Tangerines, Firecrackers and Red Envelopes

China is gearing up for Spring Festival – Chun Jie – which is the festival celebrating the Chinese New Year. This year, New Year’s Eve is the 2nd of February which is the first day of the 7 day public holiday, though many take a 9-10 day break, employment permitting.

The coming year will be the Year of the Rabbit –  Jinnian Tu – so there are rabbits absolutely everywhere.

Nearly everyone travels home to spend the holiday period with their family, as this is very much time of family celebration.  Ex-pats living in China often take the time to escape the harsh Chinese winter (the word ‘Spring’ in the name of the festival is optimistic to say the least!) and fly off to warmer climes for a few days.

We have only spent one Chun Jie in China and that was many years ago when we were in the far west, Xinjiang province, in a town called Turfan. So we’ve decided to remain here to see how Beijing celebrates. However  we are going to take a two night mini-break during the holiday period – more on that anon.

The lobby of our residence has been decorated, as have hotels, office reception areas and restaurants, with pots and pots of tangerine trees all loaded with fruit, and there are red glass lanterns, bonsai plum trees coming into blossom, gilded rabbits, and lots of red and gold Chinese knots on display. Plum blossom – real or plastic is also very much in evidence as it heralds the coming Spring.

The reason that the tangerine trees are used for decoration is because the Chinese word for tangerine sounds like the Chinese word for luck – and everyone wants some of that in the new year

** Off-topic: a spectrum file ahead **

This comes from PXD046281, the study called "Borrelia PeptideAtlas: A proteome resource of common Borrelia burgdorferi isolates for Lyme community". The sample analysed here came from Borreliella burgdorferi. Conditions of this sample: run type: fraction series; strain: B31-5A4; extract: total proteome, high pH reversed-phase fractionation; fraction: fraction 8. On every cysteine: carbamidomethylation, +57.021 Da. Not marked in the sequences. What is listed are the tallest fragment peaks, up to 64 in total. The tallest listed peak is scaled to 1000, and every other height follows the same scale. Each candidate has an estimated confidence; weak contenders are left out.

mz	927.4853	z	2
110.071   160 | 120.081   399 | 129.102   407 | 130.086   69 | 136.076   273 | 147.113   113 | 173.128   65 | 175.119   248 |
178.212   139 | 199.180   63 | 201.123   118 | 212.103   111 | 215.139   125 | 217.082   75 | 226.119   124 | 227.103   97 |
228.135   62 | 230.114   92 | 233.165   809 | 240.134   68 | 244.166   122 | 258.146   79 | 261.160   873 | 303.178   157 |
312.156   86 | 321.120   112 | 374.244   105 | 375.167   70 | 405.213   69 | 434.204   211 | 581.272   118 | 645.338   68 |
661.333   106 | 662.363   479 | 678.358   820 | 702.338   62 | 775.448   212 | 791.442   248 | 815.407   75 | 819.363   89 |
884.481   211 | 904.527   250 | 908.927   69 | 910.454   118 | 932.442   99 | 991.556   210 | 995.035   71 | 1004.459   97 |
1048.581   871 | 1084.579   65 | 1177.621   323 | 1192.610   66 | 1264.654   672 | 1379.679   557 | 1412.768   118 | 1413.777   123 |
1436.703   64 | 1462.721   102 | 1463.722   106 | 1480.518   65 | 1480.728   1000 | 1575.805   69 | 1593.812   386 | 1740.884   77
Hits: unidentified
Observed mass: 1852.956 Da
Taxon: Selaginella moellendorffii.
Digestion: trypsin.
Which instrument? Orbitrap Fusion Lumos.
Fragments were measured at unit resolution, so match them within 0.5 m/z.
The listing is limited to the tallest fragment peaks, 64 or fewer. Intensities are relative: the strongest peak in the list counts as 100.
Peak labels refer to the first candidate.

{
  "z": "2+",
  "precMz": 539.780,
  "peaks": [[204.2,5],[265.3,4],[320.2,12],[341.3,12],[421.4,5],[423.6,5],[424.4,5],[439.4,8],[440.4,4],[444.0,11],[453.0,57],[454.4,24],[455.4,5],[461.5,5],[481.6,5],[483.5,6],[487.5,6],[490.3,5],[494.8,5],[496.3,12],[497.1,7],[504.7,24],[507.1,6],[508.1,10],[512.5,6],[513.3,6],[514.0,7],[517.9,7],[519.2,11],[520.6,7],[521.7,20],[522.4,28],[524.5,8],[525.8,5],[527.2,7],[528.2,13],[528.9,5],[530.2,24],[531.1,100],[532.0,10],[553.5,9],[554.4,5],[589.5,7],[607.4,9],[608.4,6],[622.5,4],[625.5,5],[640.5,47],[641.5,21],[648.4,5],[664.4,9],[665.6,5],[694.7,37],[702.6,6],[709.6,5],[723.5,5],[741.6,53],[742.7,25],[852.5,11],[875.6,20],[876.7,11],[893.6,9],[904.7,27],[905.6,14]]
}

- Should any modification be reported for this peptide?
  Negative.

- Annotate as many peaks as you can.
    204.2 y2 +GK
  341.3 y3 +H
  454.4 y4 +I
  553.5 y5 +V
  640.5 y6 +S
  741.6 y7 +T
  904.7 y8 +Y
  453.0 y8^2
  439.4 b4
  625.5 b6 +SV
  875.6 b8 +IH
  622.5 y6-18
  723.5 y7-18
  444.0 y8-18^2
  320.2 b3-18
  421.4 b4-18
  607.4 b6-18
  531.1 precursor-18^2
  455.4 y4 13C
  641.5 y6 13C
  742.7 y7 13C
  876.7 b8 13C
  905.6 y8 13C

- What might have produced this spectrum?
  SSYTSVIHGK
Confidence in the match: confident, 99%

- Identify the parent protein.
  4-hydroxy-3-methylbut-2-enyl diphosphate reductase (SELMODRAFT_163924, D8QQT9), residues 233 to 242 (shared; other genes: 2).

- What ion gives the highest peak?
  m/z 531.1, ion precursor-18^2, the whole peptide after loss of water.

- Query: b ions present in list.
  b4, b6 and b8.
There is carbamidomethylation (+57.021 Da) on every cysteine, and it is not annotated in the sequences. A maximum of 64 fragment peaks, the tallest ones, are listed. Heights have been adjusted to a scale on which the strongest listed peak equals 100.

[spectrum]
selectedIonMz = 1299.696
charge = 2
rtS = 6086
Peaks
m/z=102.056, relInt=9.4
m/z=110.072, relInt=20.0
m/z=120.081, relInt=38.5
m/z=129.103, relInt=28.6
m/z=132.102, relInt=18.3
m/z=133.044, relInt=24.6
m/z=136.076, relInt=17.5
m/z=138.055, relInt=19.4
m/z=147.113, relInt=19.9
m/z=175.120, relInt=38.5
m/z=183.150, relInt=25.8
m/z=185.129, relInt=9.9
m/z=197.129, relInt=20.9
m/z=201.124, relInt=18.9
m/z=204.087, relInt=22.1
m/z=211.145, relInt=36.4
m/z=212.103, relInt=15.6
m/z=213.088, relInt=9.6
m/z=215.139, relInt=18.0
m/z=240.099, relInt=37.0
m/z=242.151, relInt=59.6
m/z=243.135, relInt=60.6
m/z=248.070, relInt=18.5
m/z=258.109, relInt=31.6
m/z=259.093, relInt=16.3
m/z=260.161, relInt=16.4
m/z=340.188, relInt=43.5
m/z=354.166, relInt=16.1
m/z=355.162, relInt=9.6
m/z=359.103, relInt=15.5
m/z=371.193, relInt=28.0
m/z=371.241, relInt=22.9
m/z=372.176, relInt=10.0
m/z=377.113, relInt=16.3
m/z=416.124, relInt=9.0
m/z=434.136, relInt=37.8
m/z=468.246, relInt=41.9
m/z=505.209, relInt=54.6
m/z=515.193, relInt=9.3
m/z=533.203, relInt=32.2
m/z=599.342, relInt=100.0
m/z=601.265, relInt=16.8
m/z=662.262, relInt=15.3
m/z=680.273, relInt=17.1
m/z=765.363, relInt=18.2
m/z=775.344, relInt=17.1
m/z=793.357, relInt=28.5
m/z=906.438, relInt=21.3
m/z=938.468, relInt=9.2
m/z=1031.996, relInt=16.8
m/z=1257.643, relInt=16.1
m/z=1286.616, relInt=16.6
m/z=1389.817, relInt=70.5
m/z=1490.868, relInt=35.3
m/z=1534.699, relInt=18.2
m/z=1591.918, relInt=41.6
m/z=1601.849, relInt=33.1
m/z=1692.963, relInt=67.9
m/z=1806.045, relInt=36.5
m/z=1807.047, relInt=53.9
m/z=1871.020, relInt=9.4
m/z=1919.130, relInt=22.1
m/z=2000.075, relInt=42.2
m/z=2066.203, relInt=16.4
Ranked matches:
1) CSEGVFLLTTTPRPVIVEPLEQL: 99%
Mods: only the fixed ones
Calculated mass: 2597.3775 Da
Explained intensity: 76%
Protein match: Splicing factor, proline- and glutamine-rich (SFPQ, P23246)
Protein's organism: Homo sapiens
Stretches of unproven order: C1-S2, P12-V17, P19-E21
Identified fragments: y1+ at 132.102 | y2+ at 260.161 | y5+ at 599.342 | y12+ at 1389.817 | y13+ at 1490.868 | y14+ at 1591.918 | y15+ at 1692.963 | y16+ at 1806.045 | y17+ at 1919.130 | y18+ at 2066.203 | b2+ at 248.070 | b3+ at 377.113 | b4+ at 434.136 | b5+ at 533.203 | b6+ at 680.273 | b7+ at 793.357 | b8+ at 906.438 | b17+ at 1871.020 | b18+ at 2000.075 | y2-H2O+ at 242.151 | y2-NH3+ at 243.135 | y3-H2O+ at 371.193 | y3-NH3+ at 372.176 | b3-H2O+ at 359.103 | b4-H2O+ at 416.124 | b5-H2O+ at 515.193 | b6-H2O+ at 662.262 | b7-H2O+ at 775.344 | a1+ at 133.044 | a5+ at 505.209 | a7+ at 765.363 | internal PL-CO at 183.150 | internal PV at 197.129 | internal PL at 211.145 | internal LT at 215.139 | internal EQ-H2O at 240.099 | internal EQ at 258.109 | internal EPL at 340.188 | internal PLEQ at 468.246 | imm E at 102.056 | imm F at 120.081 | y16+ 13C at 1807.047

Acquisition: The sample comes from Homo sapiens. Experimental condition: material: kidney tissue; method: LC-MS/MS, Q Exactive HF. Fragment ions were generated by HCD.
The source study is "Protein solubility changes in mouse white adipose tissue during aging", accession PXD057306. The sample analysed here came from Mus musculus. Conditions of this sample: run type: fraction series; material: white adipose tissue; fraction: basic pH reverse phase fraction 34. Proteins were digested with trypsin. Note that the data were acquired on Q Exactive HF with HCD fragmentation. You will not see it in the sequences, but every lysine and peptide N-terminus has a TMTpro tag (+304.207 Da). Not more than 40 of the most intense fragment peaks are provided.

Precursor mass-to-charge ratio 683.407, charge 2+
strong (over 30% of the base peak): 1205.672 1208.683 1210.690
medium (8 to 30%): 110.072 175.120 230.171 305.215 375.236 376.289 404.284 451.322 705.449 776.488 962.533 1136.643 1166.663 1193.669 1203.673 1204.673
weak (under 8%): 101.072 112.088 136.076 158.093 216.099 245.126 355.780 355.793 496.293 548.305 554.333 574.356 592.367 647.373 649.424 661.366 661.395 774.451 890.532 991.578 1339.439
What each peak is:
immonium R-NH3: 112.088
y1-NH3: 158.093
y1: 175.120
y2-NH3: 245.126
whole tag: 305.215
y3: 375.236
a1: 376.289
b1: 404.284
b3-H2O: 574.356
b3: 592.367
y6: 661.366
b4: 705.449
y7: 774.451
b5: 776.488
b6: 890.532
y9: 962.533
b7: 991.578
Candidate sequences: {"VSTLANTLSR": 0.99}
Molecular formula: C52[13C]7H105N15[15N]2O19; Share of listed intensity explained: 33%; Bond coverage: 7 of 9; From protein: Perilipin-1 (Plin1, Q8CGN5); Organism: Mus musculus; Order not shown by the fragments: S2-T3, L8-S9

The local shops, supermarkets, roadside stalls etc are loaded down with things for decorating your home or office, and amongst other things for sale you will find hundreds of packets of red envelopes – hong-bao.  It is customary to put money in these and present them to children, staff, your ayi (housemaid), your children’s teacher, the local chap who sells you fruit everyday, etc.

The money should be in crisp, new notes, which means that all the banks have  long queues as people go to get new money to put in hong-bao.  Apparently you should never put an uneven number of notes in the envelope, nor should you put four notes in the envelope, no matter how high the denomination, as four is a very unlucky number. Eight is a lucky number so that is what it is safe to put in – Eight 10 kuai notes, the equivalent of £8.00, is about right for a child

As everyone knows, it was the Chinese who invented gunpowder, and they must use a lot of it at CNY because fireworks and firecrackers are very much part of the celebrations.  For reasons of safety these were banned within the centre of many of the big cities – in Beijing they were not permitted within the 5th Ring Road. However three or four years ago the authorities relented (possibly because everyone was setting them off regardless of the law), and their use is legal once again.

In one of the local papers I read that they go on sale on Saturday 29th January, and Beijing has been allocated 950,000 cartons of firecrackers for this year’s festivities – and with hundreds of crackers to a carton that is an enormous supply.

Perhaps I should add some earplugs to next week’s shopping list!

About herschelian

Started my 60s by moving to China with my DH. Surprised to find I am still here in Beijing eight years later - still finding it an adventure!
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2 Responses to Tangerines, Firecrackers and Red Envelopes

  1. John Rollason says:

    I checked the post box this morning, but no sign of your hong-bao! I’ll run down with my pet rabbit and check again in the New Year.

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